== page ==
Catholic theologian preaches revolution to end church’s ‘authoritarian’ rule

Hans Küng urges confrontation from the grassroots to unseat pope and force radical reform at Vatican

One of the world’s most prominent Catholic theologians has called for a revolution from below to unseat the pope and force radical reform at the Vatican.

Hans Küng is appealing to priests and churchgoers to confront the Catholic hierarchy, which he says is corrupt, lacking credibility and apathetic to the real concerns of the church’s members.

In an exclusive interview with the Guardian, Küng, who had close contact with the pope when the two worked together as young theologians, described the church as an “authoritarian system” with parallels to Germany’s Nazi dictatorship.

“The unconditional obedience demanded of bishops who swear their allegiance to the pope when they make their holy oath is almost as extreme as that of the German generals who were forced to swear an oath of allegiance to Hitler,” he said.

The Vatican made a point of crushing any form of clerical dissent, he added. “The rules for choosing bishops are so rigid that as soon as candidates emerge who, say, stand up for the pill, or for the ordination of women, they are struck off the list.” The result was a church of “yes men”, almost all of whom unquestioningly toed the line.

“The only way for reform is from the bottom up,” said Küng, 84, who is a priest. “The priests and others in positions of responsibility need to stop being so subservient, to organise themselves and say that there are certain things that they simply will not put up with anymore.”

Küng, the author of around 30 books on Catholic theology, Christianity and ethics, which have sold millions worldwide, said that inspiration for global change was to be found in his native Switzerland and in Austria, where hundreds of Catholic priests have formed movements advocating policies that openly defy current Vatican practices. The revolts have been described as unprecedented by Vatican observers, who say they are likely to cause deep schisms in the church.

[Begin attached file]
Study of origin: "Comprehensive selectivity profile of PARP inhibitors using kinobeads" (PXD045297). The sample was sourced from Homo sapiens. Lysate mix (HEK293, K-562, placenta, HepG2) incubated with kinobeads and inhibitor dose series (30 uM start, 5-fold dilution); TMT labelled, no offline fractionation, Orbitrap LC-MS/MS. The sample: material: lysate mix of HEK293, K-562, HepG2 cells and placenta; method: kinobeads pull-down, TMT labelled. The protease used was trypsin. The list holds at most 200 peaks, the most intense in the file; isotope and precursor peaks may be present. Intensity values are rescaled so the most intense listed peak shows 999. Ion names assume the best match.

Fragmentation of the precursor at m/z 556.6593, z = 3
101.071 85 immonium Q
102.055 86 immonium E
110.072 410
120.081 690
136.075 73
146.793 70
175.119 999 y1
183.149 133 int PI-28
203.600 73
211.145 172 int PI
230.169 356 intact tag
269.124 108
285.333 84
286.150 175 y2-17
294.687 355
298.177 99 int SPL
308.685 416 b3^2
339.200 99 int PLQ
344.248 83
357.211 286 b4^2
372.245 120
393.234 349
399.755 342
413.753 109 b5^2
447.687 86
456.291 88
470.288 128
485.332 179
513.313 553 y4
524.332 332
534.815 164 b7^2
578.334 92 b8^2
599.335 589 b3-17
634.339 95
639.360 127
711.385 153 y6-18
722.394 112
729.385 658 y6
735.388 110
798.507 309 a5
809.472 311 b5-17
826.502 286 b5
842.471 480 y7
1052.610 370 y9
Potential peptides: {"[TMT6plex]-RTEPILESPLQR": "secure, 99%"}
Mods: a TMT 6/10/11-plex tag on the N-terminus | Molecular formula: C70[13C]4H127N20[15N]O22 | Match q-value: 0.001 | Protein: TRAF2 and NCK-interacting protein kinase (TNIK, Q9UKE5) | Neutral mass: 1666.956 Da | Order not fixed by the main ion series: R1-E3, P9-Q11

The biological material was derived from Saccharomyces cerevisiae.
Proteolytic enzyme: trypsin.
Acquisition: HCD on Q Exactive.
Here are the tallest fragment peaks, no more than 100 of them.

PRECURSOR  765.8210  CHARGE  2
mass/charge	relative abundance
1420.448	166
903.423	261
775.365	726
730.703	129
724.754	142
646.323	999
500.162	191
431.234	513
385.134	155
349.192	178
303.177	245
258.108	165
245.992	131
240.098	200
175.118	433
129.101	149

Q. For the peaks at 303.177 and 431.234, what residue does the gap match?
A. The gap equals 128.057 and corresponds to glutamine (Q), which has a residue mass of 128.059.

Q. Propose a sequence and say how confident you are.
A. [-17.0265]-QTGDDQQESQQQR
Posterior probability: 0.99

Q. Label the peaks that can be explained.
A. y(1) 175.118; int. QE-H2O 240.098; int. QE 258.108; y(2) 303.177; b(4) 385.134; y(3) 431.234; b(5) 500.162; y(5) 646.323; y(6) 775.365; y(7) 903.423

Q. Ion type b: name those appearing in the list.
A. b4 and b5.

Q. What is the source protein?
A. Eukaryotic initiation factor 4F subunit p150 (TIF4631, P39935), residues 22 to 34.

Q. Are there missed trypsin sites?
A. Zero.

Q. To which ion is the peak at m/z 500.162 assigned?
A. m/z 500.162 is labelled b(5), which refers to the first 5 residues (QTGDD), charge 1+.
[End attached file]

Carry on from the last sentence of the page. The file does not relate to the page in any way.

“I’ve always said that if one priest in a diocese is roused, that counts for nothing. Five will create a stir. Fifty are pretty much invincible. In Austria the figure is well over 300, possibly up to 400 priests; in Switzerland it’s about 150 who have stood up and it will increase.”

He said recent attempts by the archbishop of Vienna, Christoph Schönborn, to try to stamp out the uprising by threatening to punish those involved in the Austrian “priests’ initiative” had backfired owing to the strength of feeling. “He soon stopped when he realised that so many ordinary people are supportive of them and he was in danger of turning them all against him,” Küng said.

The initiatives support such seemingly modest demands as letting divorced and remarried people receive communion, allowing non-ordained people to lead services and allowing women to take on important positions in the hierarchy. However, as they go against conventional Catholic teaching, the demands have been flatly rejected by the Vatican.

Read on at the Guardian.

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